Virtua Tennis 4
Release Date: 5/10/2011
I’ve always been a big fan of tennis games. Even when I was a little kid, RealSports Tennis was one of my three favorite games for the Atari 2600, along with H.E.R.O. and Adventure. In the days of the Sega Dreamcast, Virtua Tennis was one of the best games for the system . I loved love the sequel, VT2. I skipped out on VT3 since it came out almost a year before I purchased my PS3 and I definitely passed on VT2009, as it was made by Sumo Digital, as they have pretty much made underwhelming crap (aside from Sonic & Sega All-Star Racing) and their version of VT3 was horrible compared to the versions made by AM3. Thankfully, the development team that originated Virtua Tennis, and also gave us Crazy Taxi and Cyber Troopers, has been given back the reigns of their creation. I knew after trying the world tour demo through PSN that I had to buy this game, but I’ll admit, I was torn between the PS3 and Wii versions of the title. I was most interested in the motion gaming, but then I discovered neither version actually let you fully immerse yourself in that type of gameplay. Instead it was a lip service exhibition game that you could play and that was it. Disappointing to say the least. Finally I went with PS3 since AM3 primarily optimized the game for that system.
It’s been almost a decade since I’ve played a new tennis game, but I clearly remembered the quality of the Dreamcast releases. Has the series held up or is this merely a Madden-esque bare bones update?
There are a lot of options in Virtua Tennis 4. First up is the lauded World Tour mode, which takes a homemade character through a full year in the life of being a professional tennis player. You gain experience points in five different conditions: Stroke, Defense, Tactical, Net Play and Condition (Health). You raise each of these categories by playing in mini games. You also gain stars which act as your overall player rankings. These are earned by playing actual tennis matches. You need to balance out your play of both to get the most well rounded character. World Tour takes you around the world as you make friends, rivals and fans. There’s a lot here and it’s all pretty fun. It’s up there with MLB Power Pros as the best “RPG Mode” for a sports game I have ever played.
Arcade Mode is very similar to what you played on the Dreamcast or in the arcade. You pick a player or two doubles partners and have them go through tournaments trying to beat the game and achieve a high score. One heads up though – the trophies for achieving a certain score in Arcade Mode ONLY apply to singles. Doubles will not unlock either of them. As well, there is the usual evidence that women’s tennis is an afterthought in this game – an issue that has plagued the Virtua Tennis series from the beginning. If you play as a woman in singles or doubles, be prepared to encounter male characters as your final opponents. This can also happen with special matches in World Tour. It would be nice to see some female legends or even more female characters as there are only seven to the SEVENTEEN male characters. Would it really be that hard to get a Steffi Graff, the other Williams sister or the like?
Exhibition Mode is merely a quick singles or doubles game with variable options. Practice is a series of seven exercises to get you better at the game. Party Mode offers nine mini-games, one of which is Move only and it can only be found here. My favorite is Egg Collector, which teaches you footwork and helps you hatch baby chicks! Others include a tennis version of skee shooting, a tennis poke game, hot potato, playing in extreme speeds and more. They are all a lot of fun and you’ll see them regularly in the World Tour as well. Move Play is the only place where you can use your Move controllers, and it’s basically Exhibition, but with worse camera angles and kind of crappy gameplay. To be honest, I tried VT4 on the Wii and PS3 and liked it with Wii Motionplus far better than with Move. I used to play tennis regularly, so I like to move like I was actually playing the game. The Wii’s motion controls allow for this, but Move does not due to the emphasis on the EyeToy. Just keep that in mind. Network lets you play online, but as PSN has been down for three weeks, I was unable to try any of this. Finally, My Club keeps track of all your statistics in agonizing detail.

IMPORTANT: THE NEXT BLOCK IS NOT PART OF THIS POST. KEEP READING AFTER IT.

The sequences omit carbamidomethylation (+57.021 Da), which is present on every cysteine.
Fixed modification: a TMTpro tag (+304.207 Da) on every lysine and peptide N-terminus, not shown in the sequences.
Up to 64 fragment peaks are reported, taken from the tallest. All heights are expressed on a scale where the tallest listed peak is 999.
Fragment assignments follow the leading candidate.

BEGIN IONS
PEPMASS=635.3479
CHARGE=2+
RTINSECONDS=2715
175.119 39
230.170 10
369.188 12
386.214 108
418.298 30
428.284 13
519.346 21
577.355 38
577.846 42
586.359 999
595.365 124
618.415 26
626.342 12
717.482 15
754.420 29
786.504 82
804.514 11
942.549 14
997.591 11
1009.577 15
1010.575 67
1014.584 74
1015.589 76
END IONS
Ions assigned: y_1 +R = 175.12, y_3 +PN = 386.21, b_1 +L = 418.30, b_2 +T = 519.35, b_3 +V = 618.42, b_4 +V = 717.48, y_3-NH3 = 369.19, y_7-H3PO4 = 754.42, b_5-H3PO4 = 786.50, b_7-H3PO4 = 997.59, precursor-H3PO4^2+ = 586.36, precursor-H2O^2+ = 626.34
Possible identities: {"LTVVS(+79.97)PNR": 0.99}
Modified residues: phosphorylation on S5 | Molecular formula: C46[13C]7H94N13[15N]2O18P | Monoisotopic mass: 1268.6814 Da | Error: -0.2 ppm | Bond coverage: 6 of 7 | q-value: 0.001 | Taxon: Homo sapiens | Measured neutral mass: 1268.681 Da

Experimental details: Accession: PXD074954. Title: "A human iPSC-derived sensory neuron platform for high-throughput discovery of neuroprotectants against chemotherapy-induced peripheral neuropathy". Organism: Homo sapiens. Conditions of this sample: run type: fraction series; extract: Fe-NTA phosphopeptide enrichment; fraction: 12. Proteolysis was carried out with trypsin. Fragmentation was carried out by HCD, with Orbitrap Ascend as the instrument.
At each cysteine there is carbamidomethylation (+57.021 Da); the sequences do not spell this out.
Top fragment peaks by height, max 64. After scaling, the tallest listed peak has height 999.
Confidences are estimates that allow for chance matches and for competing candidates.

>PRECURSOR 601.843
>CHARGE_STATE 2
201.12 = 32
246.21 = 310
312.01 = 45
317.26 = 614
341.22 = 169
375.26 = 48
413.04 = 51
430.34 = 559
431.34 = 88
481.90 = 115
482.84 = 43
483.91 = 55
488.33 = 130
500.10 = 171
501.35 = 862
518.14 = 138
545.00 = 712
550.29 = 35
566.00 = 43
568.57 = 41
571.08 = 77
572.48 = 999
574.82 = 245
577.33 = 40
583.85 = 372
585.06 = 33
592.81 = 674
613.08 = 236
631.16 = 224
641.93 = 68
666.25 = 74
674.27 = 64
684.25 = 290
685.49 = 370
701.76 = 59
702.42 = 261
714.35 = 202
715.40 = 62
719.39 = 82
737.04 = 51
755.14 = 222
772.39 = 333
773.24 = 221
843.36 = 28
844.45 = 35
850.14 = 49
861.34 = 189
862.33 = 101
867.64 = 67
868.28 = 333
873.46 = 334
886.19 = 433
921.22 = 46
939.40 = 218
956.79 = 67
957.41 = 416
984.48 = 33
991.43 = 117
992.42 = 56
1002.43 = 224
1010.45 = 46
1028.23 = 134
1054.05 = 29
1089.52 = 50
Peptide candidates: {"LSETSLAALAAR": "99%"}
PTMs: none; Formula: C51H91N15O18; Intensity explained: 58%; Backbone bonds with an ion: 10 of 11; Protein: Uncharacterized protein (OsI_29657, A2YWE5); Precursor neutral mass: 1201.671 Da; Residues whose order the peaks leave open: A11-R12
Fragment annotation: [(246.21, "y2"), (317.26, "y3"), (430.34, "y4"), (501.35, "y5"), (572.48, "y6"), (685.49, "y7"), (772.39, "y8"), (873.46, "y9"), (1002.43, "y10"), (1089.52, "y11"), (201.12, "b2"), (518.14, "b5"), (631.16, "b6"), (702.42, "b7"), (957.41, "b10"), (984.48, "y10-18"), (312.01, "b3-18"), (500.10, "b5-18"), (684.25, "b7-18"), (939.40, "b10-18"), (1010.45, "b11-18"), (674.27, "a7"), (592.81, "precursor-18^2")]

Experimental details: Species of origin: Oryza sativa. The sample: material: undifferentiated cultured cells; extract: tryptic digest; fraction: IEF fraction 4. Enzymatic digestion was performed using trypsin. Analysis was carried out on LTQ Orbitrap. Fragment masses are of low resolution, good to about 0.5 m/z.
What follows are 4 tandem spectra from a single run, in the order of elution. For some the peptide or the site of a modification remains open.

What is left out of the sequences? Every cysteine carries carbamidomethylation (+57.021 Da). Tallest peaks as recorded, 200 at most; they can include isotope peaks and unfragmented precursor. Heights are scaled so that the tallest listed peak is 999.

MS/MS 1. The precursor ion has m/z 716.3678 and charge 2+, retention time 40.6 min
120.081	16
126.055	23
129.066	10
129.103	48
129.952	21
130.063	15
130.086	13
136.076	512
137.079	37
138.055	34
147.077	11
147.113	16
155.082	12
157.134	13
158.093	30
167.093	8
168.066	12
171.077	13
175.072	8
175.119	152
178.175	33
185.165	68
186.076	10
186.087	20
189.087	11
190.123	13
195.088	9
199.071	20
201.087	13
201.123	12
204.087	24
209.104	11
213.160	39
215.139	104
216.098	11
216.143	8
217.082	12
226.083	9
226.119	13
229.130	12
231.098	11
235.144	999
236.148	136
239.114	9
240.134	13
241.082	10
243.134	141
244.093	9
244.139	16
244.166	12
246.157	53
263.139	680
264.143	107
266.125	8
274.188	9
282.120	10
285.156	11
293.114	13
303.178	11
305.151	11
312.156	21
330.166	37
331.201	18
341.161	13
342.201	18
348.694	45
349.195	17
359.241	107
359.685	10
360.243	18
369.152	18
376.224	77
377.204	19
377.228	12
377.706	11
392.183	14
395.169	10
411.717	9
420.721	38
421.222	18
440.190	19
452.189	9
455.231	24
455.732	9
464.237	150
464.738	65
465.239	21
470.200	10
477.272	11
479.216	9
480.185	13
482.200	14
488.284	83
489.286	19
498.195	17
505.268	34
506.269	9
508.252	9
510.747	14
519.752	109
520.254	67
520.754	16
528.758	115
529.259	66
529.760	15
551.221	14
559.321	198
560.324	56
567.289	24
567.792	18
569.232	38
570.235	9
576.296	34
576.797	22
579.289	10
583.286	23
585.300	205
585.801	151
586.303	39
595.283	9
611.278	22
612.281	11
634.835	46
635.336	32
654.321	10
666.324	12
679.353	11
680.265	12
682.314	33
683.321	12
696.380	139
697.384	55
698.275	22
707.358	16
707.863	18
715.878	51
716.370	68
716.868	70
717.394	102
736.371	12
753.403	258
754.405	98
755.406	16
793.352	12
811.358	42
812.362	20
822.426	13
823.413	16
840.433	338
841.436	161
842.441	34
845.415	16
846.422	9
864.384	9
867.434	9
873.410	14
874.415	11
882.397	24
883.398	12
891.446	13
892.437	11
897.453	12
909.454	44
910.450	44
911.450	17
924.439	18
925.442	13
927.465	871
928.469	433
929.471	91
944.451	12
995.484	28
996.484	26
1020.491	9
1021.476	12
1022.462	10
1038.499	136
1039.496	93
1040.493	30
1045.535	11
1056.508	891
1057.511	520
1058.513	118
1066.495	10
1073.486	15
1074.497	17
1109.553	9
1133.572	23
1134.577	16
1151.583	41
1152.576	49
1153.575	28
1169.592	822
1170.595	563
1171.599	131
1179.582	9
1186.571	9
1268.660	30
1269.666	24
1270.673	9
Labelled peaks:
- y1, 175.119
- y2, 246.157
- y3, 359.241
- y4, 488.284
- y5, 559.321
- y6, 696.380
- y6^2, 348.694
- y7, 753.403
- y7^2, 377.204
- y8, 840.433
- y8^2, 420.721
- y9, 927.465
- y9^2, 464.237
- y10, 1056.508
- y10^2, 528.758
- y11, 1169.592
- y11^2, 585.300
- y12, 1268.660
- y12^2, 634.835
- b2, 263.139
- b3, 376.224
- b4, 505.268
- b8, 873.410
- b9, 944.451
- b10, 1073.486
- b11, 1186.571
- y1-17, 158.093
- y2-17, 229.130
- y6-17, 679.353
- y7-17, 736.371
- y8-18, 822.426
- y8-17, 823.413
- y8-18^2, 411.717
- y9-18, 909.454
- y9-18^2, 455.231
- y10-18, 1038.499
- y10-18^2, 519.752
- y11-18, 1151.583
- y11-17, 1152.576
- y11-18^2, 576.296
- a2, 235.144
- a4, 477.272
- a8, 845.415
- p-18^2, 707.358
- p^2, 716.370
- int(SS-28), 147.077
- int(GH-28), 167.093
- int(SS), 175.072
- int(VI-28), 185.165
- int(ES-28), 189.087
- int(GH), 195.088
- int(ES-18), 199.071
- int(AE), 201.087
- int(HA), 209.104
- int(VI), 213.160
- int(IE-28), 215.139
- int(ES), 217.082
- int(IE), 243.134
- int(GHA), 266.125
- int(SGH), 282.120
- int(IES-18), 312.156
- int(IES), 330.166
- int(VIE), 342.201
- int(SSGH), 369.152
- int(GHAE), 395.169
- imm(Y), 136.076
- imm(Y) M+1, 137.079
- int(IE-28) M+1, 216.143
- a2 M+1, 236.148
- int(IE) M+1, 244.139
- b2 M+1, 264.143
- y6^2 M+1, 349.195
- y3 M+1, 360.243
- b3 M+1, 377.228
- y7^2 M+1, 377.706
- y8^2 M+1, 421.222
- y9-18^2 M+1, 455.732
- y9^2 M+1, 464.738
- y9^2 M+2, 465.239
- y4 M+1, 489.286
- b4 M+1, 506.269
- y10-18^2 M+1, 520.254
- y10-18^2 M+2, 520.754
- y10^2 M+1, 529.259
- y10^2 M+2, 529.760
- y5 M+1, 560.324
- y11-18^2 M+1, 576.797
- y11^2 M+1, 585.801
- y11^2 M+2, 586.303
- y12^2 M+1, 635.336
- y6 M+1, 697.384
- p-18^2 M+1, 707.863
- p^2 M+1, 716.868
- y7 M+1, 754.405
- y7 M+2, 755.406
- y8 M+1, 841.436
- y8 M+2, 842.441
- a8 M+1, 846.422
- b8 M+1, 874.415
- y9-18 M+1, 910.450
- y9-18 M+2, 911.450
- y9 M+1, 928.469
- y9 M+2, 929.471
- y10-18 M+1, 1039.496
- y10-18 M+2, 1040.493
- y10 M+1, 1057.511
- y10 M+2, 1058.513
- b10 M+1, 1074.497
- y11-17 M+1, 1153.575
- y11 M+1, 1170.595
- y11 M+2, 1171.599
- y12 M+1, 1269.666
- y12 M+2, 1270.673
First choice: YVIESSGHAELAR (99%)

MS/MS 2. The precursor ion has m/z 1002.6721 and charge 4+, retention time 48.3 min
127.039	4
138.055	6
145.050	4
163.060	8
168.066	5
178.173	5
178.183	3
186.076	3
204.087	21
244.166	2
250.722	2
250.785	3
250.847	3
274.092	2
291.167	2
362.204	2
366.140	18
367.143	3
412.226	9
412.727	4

Overall, the options here are wonderful and I never got bored trying the game out. Again, I wish the game treated both women’s and men’s tennis equally, and I wish the Move implementation actually was more than an afterthought (which is not how they touted they game), but what’s here is really a lot of fun, and even if you’re not a tennis player, you can get a lot out of the myriad of options here.
Modes Rating: Great
Virtua Tennis 4 is very pretty. All of the actual professional tennis players in the game look as close to their real life counterparts as technology currently allows. Even homemade characters made in “create-a-player” look almost as good, as they can be very lifelike. Just fooling, around I accidentally made a character that looked exactly like Shannon Elizabeth… so I named her BooBoo Kittyf*ck and she went on to win the Asian and European legs of the season. Every character is animated perfectly with lifelike expressions and movements. You can even see beads of sweat dripping from their foreheads in long-running matchups. You can get a lot of costume options to unlock for your characters and I ended up dressing up BooBoo like Bret “Hitman” Hart for most of the game, right down to a heart shaped tennis racket. Hilarious.
There are quite a few court options (although many have to be unlocked in World Tour mode) and they all look great. The judges, bystanders and backdrops look ripped from real life, and although the graphics aren’t as good as the cut scenes, that’s because it’s panned out to show you the entire court. This is still the best looking tennis game I’ve ever seen, though, and even in doubles mode when the action is fast and frantic, there’s not a hint of slowdown. Virtua Tennis 4 is a great looking game in all aspects and I only wish a lot of the fictional characters from World Tour mode could be available in the other modes of the game to give you more character options.